Pittsburg County Sheriff Chris Morris was booked into his own county jail Tuesday, May 14, 2024, on a felony embezzlement charge. (McAlester News Capital)

(Update: On Friday, May 31, District Attorney Jack Thorp filed a second felony criminal charge — bribery by public official — against Pittsburg County Sheriff Chris Morris. The following article was updated slightly at 12:45 p.m. May 31 to reflect the new charge and the assignment of judges.)

Citing neglect of duty, corruption in office and willful maladministration, the Pittsburg County Board of County Commissioners is seeking the immediate removal of Sheriff Chris Morris, who was charged earlier this month with a felony count of embezzlement of state property.

Morris, who faces a reelection for his third term June 18, is alleged to have falsified records as part of a scheme to have the county buy a $29,000 utility vehicle he had purchased months earlier. On Friday, May 31, he was charged with a second felony: bribery by public official.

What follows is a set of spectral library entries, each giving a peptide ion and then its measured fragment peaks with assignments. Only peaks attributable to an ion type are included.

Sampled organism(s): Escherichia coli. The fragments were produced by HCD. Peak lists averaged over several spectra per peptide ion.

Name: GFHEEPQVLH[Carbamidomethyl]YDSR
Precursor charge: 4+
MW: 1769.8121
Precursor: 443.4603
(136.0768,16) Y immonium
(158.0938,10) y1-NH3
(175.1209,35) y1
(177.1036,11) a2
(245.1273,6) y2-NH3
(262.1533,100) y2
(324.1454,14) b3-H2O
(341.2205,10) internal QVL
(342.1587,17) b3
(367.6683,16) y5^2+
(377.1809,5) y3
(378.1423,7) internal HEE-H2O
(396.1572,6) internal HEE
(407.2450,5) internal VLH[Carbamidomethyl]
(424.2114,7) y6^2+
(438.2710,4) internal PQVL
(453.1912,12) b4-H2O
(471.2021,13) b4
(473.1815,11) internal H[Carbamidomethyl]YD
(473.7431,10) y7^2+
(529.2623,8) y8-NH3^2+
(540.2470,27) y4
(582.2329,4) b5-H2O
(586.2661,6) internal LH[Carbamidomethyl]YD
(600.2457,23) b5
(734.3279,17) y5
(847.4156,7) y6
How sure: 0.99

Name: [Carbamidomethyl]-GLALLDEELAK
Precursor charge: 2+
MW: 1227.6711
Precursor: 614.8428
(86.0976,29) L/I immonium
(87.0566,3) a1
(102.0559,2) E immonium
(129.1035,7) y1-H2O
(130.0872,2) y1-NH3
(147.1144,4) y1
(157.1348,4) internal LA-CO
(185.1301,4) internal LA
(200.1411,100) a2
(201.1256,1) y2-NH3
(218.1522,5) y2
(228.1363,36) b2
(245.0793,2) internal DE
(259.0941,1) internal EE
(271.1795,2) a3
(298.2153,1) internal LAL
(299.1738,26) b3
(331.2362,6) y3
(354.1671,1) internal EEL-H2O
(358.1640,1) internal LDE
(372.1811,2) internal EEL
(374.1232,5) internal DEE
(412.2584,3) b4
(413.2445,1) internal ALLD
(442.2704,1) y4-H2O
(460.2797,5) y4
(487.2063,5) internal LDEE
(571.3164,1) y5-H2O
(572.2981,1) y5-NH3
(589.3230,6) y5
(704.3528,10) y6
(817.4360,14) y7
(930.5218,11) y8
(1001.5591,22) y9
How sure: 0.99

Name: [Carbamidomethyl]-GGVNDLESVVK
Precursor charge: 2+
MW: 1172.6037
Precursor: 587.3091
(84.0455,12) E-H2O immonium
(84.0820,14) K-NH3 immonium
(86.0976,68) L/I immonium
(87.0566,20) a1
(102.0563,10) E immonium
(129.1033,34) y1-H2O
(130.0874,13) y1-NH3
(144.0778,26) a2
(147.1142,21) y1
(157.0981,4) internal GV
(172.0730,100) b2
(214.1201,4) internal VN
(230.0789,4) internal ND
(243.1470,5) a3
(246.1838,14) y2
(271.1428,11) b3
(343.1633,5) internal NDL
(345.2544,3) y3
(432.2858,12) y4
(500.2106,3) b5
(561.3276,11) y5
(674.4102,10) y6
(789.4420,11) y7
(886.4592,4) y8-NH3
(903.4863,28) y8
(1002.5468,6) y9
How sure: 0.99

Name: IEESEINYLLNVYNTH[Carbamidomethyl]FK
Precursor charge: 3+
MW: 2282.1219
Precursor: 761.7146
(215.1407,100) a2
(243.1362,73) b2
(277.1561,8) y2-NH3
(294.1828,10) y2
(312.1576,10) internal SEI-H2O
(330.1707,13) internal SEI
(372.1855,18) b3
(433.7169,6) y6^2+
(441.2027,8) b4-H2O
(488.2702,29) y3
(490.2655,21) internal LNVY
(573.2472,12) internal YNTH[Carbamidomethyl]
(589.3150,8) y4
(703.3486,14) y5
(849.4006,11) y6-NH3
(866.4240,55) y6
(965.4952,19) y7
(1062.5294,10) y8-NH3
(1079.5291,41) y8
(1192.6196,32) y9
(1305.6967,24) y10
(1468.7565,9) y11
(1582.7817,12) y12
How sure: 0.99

After an executive session and vote at their May 20 meeting, Pittsburg County commissioners filed an accusation for removal (embedded below) against Morris, saying his scheme was “inexcusably reckless in performing/failing to perform official duties: all of which constitute maladministration.” 

All three commissioners — District 1 Commissioner Charlie Rogers, District 2 Commissioner Sandra Crenshaw and District 3 Commissioner Ross Selman — signed the document. Cherokee County and Wagoner County District Attorney Jack Thorp, who is prosecuting the criminal case against Morris because Pittsburg County District Attorney Chuck Sullivan recused, also signed the document and is representing commissioners in the removal proceedings.

“Everybody’s wild and crazy thinking we fired the sheriff, but we did not,” Selman, who is chairman of the Pittsburg County commissioners, told NonDoc on May 20. “I hate it for the county, but [the district attorney] had the evidence laid out to us during our executive session. It was tough, but we didn’t have a whole lot of choice.”

Morris issued a statement on his Facebook page responding to the board’s action.